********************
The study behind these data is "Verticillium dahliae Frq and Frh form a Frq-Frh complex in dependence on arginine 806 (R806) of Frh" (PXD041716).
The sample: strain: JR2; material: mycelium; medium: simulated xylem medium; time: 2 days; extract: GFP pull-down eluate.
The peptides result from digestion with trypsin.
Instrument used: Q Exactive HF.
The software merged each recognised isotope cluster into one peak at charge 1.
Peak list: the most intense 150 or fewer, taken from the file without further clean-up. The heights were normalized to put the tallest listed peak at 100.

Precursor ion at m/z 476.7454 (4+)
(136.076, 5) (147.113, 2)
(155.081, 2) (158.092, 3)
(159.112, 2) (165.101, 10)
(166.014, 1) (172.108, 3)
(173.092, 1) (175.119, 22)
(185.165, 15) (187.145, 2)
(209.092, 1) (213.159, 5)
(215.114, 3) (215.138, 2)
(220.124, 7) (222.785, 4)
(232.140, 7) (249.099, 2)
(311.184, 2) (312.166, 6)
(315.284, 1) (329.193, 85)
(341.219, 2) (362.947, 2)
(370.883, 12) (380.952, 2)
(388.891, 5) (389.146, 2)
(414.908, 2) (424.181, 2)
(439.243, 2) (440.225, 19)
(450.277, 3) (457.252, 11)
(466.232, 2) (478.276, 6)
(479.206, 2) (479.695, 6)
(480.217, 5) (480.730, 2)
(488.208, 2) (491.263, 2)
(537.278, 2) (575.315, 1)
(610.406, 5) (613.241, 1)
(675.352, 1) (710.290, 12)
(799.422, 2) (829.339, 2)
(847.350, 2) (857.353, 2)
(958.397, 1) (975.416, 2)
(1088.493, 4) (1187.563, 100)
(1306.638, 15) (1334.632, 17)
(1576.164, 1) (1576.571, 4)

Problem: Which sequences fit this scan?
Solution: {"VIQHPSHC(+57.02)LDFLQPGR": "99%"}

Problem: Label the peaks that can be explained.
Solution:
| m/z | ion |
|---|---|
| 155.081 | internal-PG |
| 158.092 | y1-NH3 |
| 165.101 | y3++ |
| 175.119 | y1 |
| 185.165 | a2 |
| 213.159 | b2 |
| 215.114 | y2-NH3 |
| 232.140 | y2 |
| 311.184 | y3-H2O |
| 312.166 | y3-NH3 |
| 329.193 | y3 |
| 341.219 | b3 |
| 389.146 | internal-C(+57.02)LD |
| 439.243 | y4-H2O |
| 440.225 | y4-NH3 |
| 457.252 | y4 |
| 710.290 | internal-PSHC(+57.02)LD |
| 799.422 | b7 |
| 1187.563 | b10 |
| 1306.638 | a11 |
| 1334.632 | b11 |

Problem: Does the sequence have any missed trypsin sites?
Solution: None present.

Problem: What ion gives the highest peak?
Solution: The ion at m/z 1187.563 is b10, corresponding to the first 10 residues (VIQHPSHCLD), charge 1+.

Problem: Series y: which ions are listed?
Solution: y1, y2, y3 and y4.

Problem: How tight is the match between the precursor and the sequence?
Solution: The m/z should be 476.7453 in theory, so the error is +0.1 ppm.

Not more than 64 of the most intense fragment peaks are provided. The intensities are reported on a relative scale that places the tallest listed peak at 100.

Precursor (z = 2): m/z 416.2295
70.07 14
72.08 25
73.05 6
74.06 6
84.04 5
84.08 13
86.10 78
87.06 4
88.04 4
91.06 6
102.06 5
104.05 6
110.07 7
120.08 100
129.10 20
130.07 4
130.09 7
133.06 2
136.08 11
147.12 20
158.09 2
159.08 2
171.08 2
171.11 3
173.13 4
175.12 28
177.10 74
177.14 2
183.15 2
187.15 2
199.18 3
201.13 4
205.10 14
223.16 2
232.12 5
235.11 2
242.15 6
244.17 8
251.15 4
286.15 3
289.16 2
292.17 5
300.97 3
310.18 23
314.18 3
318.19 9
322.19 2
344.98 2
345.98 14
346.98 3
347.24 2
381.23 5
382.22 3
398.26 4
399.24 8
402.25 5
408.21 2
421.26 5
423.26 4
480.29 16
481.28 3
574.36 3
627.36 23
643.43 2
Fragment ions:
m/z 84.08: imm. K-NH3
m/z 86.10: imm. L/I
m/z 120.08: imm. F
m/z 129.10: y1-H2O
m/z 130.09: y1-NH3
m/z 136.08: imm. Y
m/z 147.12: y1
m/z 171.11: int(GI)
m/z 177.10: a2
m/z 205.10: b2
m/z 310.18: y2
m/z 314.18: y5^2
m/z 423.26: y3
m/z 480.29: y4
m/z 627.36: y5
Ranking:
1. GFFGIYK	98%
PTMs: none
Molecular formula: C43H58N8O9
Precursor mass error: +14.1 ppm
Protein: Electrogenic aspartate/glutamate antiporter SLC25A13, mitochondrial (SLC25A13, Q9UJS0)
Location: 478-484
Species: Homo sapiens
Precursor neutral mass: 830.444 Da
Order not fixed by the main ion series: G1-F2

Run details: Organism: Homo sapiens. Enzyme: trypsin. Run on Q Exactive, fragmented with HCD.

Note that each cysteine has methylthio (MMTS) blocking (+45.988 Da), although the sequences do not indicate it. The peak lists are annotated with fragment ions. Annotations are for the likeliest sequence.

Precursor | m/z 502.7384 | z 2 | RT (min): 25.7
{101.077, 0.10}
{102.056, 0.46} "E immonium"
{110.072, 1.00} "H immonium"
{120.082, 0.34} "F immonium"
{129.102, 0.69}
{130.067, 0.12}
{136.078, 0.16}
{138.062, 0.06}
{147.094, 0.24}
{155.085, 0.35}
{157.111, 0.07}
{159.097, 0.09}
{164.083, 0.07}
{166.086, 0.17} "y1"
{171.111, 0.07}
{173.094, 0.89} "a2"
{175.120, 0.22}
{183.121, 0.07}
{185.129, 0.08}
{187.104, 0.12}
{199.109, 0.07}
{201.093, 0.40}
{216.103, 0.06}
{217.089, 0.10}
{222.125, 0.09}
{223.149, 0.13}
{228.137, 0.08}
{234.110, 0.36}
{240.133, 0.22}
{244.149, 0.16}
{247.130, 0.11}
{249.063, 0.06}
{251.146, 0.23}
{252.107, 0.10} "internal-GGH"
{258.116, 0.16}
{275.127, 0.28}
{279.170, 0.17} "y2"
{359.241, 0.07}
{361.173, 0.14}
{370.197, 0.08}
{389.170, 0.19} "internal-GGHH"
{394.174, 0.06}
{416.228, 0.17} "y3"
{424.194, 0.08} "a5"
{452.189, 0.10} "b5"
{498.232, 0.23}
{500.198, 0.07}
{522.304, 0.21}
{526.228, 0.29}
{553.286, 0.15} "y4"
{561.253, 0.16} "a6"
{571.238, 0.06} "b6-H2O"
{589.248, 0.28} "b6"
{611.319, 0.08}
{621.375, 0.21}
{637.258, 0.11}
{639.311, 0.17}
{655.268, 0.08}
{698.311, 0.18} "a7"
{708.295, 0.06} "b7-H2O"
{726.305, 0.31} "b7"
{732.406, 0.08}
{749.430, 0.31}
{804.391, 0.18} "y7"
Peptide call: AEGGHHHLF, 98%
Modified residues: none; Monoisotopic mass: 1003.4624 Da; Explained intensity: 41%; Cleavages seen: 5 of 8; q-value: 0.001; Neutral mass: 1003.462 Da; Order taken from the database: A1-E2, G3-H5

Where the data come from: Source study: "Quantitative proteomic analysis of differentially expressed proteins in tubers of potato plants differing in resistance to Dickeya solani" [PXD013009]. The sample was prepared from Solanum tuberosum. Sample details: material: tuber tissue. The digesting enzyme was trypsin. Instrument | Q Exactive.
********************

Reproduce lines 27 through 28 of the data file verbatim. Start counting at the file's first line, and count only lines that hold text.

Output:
(479.206, 2) (479.695, 6)
(480.217, 5) (480.730, 2)